In a vehicle's development process, Transfer Path Analysis (TPA) is commonly used for identifying sound sources and their transmission to a receiver. Forces acting on the structure are the reason for the structure-borne sound share of the vehicle interior noise. In practice it is not possible, or too extensive, to measure operational forces directly. Instead, they are often calculated indirectly from accelerations and from additionally measured inertances. As the car body is a strongly coupled system, a force acting at one position results in accelerations throughout the structure. This crosstalk must be considered by using a dense inertance matrix consisting of the ratios between each force excitation and the accelerations at every sensor position. Then a matrix inversion is performed to solve the system of equations describing the coupling of the structure. For an engine TPA, this method has the disadvantage that it does not include the mounts, although their characteristics can have a major impact on the interior noise.Another widely-used method predicts each body acceleration from the corresponding acceleration at the engine using the…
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Advanced Methods for the Auralization of Vehicle Interior Tire-Road Noise

HEAD acoustics GmbH-Roland Sottek, Bernd Philippen
Published 2012-11-25 by SAE International in United States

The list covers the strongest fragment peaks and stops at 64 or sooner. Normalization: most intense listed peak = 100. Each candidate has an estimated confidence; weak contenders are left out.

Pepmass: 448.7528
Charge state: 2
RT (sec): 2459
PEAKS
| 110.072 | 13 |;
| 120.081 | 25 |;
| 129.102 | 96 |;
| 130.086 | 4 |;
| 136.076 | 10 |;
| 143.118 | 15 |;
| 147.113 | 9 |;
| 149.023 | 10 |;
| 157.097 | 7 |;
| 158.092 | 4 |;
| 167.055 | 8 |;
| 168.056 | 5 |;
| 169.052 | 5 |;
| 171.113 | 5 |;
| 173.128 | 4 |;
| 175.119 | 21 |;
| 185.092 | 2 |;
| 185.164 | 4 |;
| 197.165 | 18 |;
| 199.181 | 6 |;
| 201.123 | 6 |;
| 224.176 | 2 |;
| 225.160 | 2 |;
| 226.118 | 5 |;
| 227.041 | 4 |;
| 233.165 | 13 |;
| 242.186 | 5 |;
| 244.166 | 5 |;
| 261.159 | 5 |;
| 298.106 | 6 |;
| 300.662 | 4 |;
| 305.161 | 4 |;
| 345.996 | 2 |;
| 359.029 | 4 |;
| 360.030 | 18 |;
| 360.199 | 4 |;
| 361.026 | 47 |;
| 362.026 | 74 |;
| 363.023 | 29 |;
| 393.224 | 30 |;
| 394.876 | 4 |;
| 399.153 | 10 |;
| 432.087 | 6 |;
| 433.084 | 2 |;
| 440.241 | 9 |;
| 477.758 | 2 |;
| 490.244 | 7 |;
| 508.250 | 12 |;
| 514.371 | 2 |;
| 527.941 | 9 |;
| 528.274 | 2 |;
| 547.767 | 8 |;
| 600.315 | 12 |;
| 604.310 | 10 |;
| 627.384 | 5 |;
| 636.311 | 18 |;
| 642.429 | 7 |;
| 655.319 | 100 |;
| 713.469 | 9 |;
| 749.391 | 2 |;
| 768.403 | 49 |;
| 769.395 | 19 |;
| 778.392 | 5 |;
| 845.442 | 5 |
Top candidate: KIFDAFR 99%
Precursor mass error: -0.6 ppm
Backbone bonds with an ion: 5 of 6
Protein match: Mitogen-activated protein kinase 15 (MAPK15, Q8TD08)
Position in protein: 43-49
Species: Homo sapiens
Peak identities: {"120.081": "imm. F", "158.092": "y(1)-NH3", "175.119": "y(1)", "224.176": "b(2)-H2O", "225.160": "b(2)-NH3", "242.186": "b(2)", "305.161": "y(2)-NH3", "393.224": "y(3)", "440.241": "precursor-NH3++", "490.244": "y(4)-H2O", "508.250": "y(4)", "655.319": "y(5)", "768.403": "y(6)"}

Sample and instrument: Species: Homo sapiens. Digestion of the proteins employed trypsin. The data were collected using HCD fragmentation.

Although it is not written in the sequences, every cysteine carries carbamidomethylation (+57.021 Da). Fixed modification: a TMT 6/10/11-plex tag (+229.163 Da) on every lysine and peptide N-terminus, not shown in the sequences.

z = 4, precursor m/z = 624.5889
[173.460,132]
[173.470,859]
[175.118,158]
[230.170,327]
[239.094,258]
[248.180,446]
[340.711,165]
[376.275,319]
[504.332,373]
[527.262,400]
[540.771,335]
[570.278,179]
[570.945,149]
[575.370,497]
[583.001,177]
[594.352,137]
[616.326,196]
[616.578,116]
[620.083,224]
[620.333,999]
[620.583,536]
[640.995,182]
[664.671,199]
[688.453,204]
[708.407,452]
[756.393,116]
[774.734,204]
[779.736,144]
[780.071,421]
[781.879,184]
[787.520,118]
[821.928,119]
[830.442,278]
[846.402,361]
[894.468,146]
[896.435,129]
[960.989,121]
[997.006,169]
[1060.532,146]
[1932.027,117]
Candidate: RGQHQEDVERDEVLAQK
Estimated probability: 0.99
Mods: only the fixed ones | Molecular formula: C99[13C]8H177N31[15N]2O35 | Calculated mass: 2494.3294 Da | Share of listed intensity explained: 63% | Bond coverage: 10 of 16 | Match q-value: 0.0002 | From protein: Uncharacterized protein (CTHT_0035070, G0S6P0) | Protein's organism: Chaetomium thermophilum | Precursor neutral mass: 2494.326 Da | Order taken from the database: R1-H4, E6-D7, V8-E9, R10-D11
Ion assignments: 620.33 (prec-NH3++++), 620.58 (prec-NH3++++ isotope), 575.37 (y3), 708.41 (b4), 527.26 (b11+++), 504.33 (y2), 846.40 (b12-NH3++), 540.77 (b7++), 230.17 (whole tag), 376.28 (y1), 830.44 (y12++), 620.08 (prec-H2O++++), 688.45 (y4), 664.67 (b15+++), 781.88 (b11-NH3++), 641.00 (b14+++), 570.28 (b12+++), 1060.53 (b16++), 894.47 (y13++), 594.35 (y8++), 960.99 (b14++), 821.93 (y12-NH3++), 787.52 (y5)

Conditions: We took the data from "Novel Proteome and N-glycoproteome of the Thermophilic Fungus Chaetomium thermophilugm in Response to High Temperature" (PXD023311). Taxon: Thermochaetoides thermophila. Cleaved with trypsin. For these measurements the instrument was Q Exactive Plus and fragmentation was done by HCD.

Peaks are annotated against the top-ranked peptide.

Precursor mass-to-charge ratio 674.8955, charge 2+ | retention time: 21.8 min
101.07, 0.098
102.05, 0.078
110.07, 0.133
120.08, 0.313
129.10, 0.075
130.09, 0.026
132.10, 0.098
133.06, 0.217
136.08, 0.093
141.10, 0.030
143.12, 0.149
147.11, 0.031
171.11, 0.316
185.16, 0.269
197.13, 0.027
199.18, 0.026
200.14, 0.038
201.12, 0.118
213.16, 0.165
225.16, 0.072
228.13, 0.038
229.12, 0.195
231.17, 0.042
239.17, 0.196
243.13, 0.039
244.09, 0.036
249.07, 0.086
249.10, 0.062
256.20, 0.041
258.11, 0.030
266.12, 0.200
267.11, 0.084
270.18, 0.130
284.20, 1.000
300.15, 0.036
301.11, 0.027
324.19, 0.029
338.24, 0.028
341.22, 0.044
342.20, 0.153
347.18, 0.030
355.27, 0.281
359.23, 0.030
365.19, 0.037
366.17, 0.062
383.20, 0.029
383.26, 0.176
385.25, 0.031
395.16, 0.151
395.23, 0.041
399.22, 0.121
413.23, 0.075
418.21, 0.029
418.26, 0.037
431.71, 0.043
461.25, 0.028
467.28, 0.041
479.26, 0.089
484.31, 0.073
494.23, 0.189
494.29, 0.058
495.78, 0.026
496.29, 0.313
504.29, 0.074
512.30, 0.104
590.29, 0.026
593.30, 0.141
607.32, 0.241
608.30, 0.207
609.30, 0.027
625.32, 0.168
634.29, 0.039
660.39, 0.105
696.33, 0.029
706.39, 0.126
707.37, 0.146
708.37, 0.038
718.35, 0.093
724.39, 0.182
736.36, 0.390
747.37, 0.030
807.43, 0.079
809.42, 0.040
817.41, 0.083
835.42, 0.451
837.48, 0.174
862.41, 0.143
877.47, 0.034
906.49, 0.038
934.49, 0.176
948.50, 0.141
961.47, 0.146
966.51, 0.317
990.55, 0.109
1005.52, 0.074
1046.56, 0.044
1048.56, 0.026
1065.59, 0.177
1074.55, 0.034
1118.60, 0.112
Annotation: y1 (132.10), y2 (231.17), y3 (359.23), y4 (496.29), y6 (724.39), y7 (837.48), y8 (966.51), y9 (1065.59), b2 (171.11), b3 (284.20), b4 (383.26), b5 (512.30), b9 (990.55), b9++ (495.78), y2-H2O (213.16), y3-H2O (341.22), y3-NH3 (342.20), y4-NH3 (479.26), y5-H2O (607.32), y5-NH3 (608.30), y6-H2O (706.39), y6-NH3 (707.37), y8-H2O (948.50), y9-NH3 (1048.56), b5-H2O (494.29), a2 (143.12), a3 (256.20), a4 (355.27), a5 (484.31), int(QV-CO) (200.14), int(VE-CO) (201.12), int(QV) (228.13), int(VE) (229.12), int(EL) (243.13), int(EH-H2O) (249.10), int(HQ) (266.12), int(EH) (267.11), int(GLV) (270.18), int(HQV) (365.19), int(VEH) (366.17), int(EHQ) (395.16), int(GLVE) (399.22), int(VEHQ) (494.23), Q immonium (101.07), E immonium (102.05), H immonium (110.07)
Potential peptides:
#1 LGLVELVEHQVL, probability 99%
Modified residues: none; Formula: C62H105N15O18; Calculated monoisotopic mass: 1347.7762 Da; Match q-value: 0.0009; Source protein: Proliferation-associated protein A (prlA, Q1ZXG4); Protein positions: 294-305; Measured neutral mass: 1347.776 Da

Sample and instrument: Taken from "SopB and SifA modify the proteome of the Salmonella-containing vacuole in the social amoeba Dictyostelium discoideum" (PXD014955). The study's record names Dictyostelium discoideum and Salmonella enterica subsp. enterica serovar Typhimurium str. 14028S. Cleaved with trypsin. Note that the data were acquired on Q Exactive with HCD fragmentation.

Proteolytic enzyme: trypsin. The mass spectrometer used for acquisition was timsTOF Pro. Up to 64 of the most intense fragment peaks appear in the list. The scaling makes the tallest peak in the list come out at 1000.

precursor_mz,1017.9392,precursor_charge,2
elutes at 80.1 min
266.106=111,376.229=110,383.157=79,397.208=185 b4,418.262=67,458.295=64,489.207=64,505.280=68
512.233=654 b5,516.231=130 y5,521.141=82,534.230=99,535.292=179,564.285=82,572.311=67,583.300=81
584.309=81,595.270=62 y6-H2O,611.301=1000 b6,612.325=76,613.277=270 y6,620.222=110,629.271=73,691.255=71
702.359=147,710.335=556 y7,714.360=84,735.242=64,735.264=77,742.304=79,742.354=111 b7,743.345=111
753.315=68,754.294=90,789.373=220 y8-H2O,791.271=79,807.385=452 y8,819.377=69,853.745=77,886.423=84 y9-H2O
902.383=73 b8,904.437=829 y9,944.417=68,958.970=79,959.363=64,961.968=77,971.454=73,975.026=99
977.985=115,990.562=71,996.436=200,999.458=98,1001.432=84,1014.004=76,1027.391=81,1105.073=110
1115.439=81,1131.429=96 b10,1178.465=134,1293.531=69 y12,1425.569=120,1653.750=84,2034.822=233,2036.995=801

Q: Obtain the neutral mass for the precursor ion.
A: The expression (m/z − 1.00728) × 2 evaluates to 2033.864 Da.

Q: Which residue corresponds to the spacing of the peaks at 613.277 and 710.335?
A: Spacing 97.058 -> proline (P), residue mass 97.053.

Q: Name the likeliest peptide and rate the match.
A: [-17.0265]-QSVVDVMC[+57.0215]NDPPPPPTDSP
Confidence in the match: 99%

Besides powertrain and aerodynamic noise, tire-road noise is an important aspect of the acoustic comfort inside a vehicle. For the subjective evaluation of different tires or vehicles in a benchmark, authentic sound examples are essential. They should be recorded on a real road rather than on a roller dynamometer (avoiding artificial and periodic sounds, especially in the case of a small roller circumference and a smooth surface). The challenge of on-road measurements is the need for separating the components of the interior noise generated by rolling tires, aerodynamic flow and powertrain. This allows for individual judgment of the noise shares.A common approach for eliminating the engine sound is shutting the engine off after acceleration to the desired maximum speed. Operational Transfer Path Analysis (OTPA) can then be used to auralize the tire-road noise at a certain receiver location, where an artificial head records the interior noise during this coast-down. Further signals are needed which are measured with a triaxial accelerometer at each wheel carrier and microphones applied near the tires. Because the aerodynamic flow is…